In 2004, a study published in the American Journal of Human Genetics identified in a child with PDD-NOS an abnormality on chromosome 3 that disrupts a gene known as contactin 4 (CNTN4). This gene encodes for a neuronal cell adhesion molecule involved the growth and development of axons, which are extensions of nerve cells that transmit impulses.

Then, in the past year, the lab identified rare chromosomal abnormalities that disrupted three genes in the same family of molecules: one was CNTN4, and a second gene of interest was Contactin-associated protein-like 2 (CASPR2), located on chromosome 7. The State lab published its discovery in January 2008 in the American Journal of Human Genetics.

Remarkably, in the same journal, two other labs – one at Johns Hopkins School of Medicine and the other at UCLA – also reported association of CASPR2 with autism, using different methodologies. Moreover, all three papers overlapped with a study in the New England Journal of Medicine that linked the same CASPR2 gene to symptomatic focal epilepsy. CASPR2 is involved in the language development in the brain.

“Looking across all the findings, there is more agreement on CASPR2,” says State. “Still,” he continues, “we are a long way from understanding what exactly the contribution is and how it works.”

The lab is currently investigating the relevance of mutations in contactin and associated molecules to the development of autism, collaborating with researchers in neurobiology, neurosurgery, and molecular, cellular, and developmental biology.

First in the Family: The Role of Spontaneous Mutations

Although autism is highly heritable, the majority of cases show no family history of the disorder. How can this be explained? The hypothesis is copy number variations (CNVs), which are large-scale (100 kilobases and over) chromosomal structural variations, such as duplications and deletions. These variations are formed de novo, or spontaneously, in the parental germ line, meaning that the disorder will express itself in children even when neither parent is affected.

Studies have already linked de novo CNVs to various disorders, including Prader-Willi syndrome, Angelman syndrome, and spinal muscular atrophy. Single nucleotide polymorphism (SNP) chips and competitive genomic hybridization arrays (aCGH) are used for genotyping, producing data that enables the detection of duplications and deletions.

Funded by the Simons Foundation in New York and with grants from the National Institute of Child Health and Development and from the Autism Center of Excellence, the State lab will be leading a national genome-wide search for copy number variations in a large sample of simplex autism families.

In a simplex family, a single child is affected with the disorder, and both parents are unaffected. Yale is one of a dozen sites contributing patients to the investigation. This investigation will continue over the next several months, “by far the largest simplex collection ever evaluated for autism,” says State. A total of 2000 affected children and 6000 family members will be evaluated in a search for de novo common and rare variants associated with autism.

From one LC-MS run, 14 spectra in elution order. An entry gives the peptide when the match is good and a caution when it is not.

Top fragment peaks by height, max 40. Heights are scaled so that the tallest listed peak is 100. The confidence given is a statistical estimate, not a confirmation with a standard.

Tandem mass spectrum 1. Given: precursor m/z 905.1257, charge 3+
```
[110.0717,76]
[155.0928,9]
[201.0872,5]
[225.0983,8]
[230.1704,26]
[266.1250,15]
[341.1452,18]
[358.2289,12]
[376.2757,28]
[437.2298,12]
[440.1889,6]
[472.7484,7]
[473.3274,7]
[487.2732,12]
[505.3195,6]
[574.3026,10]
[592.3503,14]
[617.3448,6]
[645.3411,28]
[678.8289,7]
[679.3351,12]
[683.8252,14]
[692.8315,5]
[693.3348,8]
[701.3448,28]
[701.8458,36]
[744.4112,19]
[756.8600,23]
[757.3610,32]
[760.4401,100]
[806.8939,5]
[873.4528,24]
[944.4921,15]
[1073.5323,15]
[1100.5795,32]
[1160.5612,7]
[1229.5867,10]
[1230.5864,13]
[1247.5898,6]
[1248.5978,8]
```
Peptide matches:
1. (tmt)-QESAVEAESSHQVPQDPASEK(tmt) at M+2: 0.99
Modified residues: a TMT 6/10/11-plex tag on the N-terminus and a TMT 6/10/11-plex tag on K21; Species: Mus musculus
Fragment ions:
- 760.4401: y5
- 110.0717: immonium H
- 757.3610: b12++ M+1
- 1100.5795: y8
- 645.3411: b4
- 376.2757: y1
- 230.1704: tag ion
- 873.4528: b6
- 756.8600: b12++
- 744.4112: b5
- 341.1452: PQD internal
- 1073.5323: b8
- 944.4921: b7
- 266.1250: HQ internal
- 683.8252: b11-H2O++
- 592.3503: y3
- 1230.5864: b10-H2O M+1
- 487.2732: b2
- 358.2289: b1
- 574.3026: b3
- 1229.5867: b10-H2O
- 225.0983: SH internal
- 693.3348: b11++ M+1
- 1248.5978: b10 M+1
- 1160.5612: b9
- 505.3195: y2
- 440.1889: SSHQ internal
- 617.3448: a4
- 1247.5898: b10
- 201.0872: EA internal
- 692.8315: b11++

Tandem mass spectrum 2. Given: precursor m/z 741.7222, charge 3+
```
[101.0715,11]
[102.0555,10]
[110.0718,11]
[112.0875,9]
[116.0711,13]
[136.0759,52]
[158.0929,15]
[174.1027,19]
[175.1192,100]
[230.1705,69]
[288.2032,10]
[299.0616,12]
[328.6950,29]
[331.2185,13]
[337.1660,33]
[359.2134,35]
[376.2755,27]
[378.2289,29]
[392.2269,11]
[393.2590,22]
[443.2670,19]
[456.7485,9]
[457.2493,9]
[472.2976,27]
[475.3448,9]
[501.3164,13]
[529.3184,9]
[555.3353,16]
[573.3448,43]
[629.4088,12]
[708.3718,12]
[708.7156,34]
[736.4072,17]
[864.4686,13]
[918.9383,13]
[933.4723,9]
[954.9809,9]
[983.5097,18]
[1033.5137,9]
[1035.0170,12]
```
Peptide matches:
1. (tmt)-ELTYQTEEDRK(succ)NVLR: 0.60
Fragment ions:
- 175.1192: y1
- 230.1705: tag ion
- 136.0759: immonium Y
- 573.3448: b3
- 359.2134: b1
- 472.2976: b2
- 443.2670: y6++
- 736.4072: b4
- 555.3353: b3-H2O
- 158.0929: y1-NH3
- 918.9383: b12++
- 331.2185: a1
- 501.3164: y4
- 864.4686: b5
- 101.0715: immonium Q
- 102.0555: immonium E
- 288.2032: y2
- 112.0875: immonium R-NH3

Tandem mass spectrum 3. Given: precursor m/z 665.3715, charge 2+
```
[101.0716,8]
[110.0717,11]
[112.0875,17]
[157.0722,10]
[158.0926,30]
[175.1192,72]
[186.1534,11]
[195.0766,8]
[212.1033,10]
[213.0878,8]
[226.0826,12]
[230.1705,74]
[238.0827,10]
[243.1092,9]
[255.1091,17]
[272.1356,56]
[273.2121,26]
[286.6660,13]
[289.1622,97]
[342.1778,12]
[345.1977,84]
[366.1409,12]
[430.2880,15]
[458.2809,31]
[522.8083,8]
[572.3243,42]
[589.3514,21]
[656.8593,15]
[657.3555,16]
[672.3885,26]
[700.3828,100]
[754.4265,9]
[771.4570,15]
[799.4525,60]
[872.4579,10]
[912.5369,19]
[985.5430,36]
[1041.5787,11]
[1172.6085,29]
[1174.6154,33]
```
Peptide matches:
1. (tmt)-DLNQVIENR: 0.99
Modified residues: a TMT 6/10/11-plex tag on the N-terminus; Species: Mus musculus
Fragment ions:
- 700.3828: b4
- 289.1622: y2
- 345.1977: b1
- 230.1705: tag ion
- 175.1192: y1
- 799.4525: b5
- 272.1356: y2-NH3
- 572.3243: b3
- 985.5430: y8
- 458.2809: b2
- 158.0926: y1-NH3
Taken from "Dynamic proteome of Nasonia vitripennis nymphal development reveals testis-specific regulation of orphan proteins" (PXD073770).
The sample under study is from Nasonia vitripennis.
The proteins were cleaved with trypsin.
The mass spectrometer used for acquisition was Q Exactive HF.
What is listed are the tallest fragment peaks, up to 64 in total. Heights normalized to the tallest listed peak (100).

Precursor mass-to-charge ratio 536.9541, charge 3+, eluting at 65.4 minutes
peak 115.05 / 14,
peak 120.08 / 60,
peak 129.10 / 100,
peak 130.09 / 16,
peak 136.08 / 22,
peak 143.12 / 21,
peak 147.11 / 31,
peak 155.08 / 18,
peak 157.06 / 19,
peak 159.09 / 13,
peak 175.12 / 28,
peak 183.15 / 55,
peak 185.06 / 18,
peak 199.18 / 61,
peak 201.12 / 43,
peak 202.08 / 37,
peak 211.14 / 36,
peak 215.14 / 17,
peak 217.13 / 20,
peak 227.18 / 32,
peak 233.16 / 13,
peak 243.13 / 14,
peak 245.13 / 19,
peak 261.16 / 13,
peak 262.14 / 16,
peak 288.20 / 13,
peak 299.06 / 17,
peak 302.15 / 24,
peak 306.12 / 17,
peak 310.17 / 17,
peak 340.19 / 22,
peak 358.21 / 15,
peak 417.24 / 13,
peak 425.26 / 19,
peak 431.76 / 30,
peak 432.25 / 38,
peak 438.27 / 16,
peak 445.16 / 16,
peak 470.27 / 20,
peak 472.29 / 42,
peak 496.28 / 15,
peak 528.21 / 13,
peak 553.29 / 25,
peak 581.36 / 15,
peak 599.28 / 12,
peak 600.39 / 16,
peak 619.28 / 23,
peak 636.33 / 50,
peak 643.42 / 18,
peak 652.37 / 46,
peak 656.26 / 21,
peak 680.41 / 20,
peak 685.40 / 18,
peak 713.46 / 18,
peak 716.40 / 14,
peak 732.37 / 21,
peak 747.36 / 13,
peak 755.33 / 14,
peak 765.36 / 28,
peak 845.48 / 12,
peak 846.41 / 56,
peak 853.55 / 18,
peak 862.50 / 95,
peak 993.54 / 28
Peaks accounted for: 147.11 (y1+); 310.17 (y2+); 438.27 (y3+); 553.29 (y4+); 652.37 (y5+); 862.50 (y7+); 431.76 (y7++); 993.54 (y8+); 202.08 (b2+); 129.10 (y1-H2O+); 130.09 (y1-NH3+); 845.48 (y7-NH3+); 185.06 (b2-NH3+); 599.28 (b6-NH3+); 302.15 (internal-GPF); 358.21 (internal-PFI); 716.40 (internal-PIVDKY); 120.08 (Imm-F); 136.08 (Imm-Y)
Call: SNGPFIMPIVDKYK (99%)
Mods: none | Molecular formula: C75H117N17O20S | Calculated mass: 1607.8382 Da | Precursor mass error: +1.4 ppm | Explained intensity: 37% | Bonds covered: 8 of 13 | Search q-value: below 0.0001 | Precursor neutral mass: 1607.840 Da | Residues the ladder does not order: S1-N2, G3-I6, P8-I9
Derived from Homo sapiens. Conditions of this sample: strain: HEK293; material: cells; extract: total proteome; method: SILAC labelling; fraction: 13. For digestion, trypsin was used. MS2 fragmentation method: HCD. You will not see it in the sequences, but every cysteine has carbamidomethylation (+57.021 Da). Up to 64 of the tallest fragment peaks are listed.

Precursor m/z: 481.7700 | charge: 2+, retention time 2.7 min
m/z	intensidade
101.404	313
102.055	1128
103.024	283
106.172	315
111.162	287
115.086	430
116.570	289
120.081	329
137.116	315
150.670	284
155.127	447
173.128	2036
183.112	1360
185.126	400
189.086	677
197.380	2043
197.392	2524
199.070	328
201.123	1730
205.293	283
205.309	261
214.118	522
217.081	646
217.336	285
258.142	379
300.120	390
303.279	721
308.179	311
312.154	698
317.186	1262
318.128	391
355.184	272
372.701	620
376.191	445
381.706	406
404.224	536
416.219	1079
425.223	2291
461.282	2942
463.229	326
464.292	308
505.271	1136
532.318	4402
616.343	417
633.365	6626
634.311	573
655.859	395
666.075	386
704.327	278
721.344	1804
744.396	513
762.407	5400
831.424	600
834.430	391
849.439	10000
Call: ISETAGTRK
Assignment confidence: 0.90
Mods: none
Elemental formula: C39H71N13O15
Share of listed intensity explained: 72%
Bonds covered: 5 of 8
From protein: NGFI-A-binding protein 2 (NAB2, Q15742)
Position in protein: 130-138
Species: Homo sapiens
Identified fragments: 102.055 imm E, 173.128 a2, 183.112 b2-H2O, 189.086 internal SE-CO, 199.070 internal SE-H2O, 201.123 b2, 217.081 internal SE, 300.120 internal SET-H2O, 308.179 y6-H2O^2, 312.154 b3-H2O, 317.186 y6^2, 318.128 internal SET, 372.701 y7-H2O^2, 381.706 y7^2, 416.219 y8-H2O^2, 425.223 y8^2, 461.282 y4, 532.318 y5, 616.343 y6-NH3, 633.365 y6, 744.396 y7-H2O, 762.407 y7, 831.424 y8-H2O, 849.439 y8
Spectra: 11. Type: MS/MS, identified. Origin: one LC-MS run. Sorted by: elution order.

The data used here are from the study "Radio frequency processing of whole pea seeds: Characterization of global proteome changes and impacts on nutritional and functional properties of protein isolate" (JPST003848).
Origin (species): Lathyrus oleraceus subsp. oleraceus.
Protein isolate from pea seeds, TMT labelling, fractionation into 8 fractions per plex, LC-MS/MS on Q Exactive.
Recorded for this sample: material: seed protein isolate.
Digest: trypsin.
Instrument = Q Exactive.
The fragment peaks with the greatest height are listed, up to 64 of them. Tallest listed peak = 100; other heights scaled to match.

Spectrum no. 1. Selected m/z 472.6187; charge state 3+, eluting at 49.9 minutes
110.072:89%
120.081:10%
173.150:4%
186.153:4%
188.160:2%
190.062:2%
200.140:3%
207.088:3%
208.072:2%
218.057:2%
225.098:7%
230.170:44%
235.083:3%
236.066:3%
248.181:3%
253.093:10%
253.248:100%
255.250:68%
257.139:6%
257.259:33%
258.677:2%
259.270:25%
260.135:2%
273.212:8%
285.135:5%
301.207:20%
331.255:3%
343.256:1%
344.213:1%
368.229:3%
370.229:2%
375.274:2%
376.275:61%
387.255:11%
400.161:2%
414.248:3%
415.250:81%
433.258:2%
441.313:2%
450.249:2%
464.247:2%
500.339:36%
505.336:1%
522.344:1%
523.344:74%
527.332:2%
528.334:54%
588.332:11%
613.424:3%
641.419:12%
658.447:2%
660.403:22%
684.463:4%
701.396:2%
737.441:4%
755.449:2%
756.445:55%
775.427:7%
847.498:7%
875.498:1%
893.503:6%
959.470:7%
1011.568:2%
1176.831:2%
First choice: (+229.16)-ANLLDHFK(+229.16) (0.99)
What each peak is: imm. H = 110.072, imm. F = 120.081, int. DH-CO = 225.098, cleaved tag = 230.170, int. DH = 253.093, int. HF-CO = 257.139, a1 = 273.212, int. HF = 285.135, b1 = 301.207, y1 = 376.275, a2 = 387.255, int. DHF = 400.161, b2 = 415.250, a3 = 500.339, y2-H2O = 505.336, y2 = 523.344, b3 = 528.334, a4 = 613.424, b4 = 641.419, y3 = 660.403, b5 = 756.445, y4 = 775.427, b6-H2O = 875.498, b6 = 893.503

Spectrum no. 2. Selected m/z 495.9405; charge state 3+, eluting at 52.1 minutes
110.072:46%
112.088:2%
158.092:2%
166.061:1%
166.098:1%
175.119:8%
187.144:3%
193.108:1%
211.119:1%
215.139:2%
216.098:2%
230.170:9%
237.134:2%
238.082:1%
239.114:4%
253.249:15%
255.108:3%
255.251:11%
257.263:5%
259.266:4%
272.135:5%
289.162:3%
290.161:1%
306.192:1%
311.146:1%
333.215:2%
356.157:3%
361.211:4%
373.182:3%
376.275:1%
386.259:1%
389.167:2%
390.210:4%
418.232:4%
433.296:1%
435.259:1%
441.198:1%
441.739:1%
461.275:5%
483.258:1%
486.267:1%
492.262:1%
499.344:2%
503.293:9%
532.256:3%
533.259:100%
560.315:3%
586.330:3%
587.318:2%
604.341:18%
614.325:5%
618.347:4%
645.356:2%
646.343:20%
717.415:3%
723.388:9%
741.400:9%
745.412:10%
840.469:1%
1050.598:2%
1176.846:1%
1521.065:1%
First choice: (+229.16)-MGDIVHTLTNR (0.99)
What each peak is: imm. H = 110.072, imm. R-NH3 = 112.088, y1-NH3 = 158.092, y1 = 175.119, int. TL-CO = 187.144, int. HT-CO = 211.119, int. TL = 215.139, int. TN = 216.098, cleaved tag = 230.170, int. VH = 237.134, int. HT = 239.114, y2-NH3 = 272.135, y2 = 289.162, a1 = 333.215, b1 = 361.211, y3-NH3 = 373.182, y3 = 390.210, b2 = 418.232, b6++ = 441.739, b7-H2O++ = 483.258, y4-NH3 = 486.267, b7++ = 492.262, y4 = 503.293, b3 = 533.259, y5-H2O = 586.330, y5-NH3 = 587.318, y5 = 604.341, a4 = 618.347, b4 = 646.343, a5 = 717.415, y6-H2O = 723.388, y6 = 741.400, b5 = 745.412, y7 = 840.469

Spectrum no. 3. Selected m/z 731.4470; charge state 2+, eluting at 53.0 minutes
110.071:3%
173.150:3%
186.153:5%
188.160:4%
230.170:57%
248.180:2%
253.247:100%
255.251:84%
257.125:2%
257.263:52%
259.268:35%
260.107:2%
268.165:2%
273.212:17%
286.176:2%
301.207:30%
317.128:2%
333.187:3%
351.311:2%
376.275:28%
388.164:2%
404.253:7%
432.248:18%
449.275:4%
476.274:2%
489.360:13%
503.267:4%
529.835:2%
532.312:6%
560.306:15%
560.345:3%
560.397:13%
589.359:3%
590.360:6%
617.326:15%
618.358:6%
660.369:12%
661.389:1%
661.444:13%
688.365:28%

Collaboration is the Crux

As evidence mounts for the complex and multi-genic nature of the etiology of autism, clinical collaboration continues to be increasingly essential. “It is very unlikely that genes map one-to-one onto the clinical constructs,” says State.

“The genetics perspective is valuable in that mutations could increase susceptibility to developmental delays that are cognitive, social, or a combination – but all it does is say that genes set the stage…. They are not fate.”

The motif underlying all the recent research and advances indeed seems to be interdisciplinary efforts. “We go from the bedside, starting with autism research group at the Child Study Center, all the way through to biology to disentangle a complex and devastating disorder,” says State.

As our understanding of autism expands in scope and complexity, it is not surprising that we must draw upon knowledge and resources harnessed from a wide array of sources.

Research may be ongoing, but every finding brings us one step closer to providing answers and treatment for the 1.5 million and their families suffering every day.

ABOUT THE AUTHOR
ILANA YURKIEWICZ is a a junior in Calhoun College majoring in Molecular, Cellular,
and Developmental Biology.

ACKNOWLEDGEMENTS
The author thanks Dr. Ami Klin and Dr. Matthew State both for discussing their
own research and for providing general information about the Autism Program at
Yale.

FURTHER READING
Yale Child Study Center: http://info.med.yale.edu/chldstdy/
Gupta, A.R., and State, M.W. (2007). Recent advances in the genetics of autism. Biol. Psychiatry 61, 429–437.
Klin, A. (2000). Attributing social meaning to ambiguous visual stimuli in higher functioning autism and Asperger syndrome: The Social Attribution Task. Journal of Child Psychology and Psychiatry, 41(7), 831-846.
Klin, A., Jones, W., Schultz, R.T., & Volkmar, F.R. (2003). The Enactive Mind – from actions to cognition: Lessons from autism. Philosophical Transactions of the Royal Society, Biological Sciences, 358, 345-360.

Ilana Yurkiewicz
By Ilana Yurkiewicz November 23, 2008 03:33